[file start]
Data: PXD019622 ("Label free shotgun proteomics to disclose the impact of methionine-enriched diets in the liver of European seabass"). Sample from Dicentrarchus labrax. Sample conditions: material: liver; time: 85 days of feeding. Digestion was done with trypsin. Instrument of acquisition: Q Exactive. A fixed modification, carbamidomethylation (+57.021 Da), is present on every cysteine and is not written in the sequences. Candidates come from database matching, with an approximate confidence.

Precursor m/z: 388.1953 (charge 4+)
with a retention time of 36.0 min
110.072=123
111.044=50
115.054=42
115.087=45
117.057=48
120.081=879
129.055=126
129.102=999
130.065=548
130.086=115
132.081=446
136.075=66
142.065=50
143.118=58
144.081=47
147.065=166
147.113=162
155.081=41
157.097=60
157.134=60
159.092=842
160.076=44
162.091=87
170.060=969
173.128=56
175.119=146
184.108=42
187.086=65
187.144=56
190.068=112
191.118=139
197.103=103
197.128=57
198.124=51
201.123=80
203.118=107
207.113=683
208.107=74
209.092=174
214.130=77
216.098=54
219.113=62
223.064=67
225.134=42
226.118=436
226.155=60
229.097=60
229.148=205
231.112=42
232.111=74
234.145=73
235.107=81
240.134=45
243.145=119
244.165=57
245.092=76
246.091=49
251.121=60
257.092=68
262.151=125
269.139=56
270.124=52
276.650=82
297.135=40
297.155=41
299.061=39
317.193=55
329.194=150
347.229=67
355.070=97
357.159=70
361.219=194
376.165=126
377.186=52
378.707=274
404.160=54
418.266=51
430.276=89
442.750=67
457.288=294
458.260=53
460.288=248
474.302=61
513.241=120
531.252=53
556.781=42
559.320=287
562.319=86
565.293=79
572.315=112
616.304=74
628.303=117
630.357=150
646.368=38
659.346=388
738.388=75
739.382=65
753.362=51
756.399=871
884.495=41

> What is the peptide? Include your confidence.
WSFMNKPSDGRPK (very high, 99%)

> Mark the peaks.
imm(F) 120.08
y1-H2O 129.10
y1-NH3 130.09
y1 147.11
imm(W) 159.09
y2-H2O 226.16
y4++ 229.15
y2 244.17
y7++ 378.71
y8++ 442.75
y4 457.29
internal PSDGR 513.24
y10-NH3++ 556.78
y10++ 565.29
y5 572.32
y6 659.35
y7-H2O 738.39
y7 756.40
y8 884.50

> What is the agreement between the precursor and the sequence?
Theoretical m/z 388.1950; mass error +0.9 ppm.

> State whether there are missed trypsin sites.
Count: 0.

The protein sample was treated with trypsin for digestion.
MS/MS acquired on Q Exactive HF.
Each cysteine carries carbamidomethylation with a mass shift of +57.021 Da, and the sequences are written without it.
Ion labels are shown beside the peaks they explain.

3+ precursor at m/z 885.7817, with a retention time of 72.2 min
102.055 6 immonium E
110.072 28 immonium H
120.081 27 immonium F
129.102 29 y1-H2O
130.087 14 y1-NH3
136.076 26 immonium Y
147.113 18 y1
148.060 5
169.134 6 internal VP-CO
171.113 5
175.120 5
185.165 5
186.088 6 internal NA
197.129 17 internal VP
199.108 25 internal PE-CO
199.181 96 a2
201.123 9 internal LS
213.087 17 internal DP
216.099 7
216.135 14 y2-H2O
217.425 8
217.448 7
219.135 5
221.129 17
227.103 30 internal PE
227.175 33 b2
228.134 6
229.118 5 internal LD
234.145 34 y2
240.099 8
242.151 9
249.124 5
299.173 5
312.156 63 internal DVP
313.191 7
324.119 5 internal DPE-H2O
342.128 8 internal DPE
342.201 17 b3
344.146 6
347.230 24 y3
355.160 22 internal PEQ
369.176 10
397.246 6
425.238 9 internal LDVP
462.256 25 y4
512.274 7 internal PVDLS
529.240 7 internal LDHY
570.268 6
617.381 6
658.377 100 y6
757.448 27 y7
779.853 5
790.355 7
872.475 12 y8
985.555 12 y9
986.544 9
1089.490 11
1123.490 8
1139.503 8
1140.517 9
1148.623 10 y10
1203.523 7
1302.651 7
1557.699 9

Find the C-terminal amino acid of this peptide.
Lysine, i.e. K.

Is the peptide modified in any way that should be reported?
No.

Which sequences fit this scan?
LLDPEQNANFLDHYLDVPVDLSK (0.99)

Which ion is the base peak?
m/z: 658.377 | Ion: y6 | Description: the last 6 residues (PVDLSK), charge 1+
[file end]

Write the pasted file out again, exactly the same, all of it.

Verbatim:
Data: PXD019622 ("Label free shotgun proteomics to disclose the impact of methionine-enriched diets in the liver of European seabass"). Sample from Dicentrarchus labrax. Sample conditions: material: liver; time: 85 days of feeding. Digestion was done with trypsin. Instrument of acquisition: Q Exactive. A fixed modification, carbamidomethylation (+57.021 Da), is present on every cysteine and is not written in the sequences. Candidates come from database matching, with an approximate confidence.

Precursor m/z: 388.1953 (charge 4+)
with a retention time of 36.0 min
110.072=123
111.044=50
115.054=42
115.087=45
117.057=48
120.081=879
129.055=126
129.102=999
130.065=548
130.086=115
132.081=446
136.075=66
142.065=50
143.118=58
144.081=47
147.065=166
147.113=162
155.081=41
157.097=60
157.134=60
159.092=842
160.076=44
162.091=87
170.060=969
173.128=56
175.119=146
184.108=42
187.086=65
187.144=56
190.068=112
191.118=139
197.103=103
197.128=57
198.124=51
201.123=80
203.118=107
207.113=683
208.107=74
209.092=174
214.130=77
216.098=54
219.113=62
223.064=67
225.134=42
226.118=436
226.155=60
229.097=60
229.148=205
231.112=42
232.111=74
234.145=73
235.107=81
240.134=45
243.145=119
244.165=57
245.092=76
246.091=49
251.121=60
257.092=68
262.151=125
269.139=56
270.124=52
276.650=82
297.135=40
297.155=41
299.061=39
317.193=55
329.194=150
347.229=67
355.070=97
357.159=70
361.219=194
376.165=126
377.186=52
378.707=274
404.160=54
418.266=51
430.276=89
442.750=67
457.288=294
458.260=53
460.288=248
474.302=61
513.241=120
531.252=53
556.781=42
559.320=287
562.319=86
565.293=79
572.315=112
616.304=74
628.303=117
630.357=150
646.368=38
659.346=388
738.388=75
739.382=65
753.362=51
756.399=871
884.495=41

> What is the peptide? Include your confidence.
WSFMNKPSDGRPK (very high, 99%)

> Mark the peaks.
imm(F) 120.08
y1-H2O 129.10
y1-NH3 130.09
y1 147.11
imm(W) 159.09
y2-H2O 226.16
y4++ 229.15
y2 244.17
y7++ 378.71
y8++ 442.75
y4 457.29
internal PSDGR 513.24
y10-NH3++ 556.78
y10++ 565.29
y5 572.32
y6 659.35
y7-H2O 738.39
y7 756.40
y8 884.50

> What is the agreement between the precursor and the sequence?
Theoretical m/z 388.1950; mass error +0.9 ppm.

> State whether there are missed trypsin sites.
Count: 0.

The protein sample was treated with trypsin for digestion.
MS/MS acquired on Q Exactive HF.
Each cysteine carries carbamidomethylation with a mass shift of +57.021 Da, and the sequences are written without it.
Ion labels are shown beside the peaks they explain.

3+ precursor at m/z 885.7817, with a retention time of 72.2 min
102.055 6 immonium E
110.072 28 immonium H
120.081 27 immonium F
129.102 29 y1-H2O
130.087 14 y1-NH3
136.076 26 immonium Y
147.113 18 y1
148.060 5
169.134 6 internal VP-CO
171.113 5
175.120 5
185.165 5
186.088 6 internal NA
197.129 17 internal VP
199.108 25 internal PE-CO
199.181 96 a2
201.123 9 internal LS
213.087 17 internal DP
216.099 7
216.135 14 y2-H2O
217.425 8
217.448 7
219.135 5
221.129 17
227.103 30 internal PE
227.175 33 b2
228.134 6
229.118 5 internal LD
234.145 34 y2
240.099 8
242.151 9
249.124 5
299.173 5
312.156 63 internal DVP
313.191 7
324.119 5 internal DPE-H2O
342.128 8 internal DPE
342.201 17 b3
344.146 6
347.230 24 y3
355.160 22 internal PEQ
369.176 10
397.246 6
425.238 9 internal LDVP
462.256 25 y4
512.274 7 internal PVDLS
529.240 7 internal LDHY
570.268 6
617.381 6
658.377 100 y6
757.448 27 y7
779.853 5
790.355 7
872.475 12 y8
985.555 12 y9
986.544 9
1089.490 11
1123.490 8
1139.503 8
1140.517 9
1148.623 10 y10
1203.523 7
1302.651 7
1557.699 9

Find the C-terminal amino acid of this peptide.
Lysine, i.e. K.

Is the peptide modified in any way that should be reported?
No.

Which sequences fit this scan?
LLDPEQNANFLDHYLDVPVDLSK (0.99)

Which ion is the base peak?
m/z: 658.377 | Ion: y6 | Description: the last 6 residues (PVDLSK), charge 1+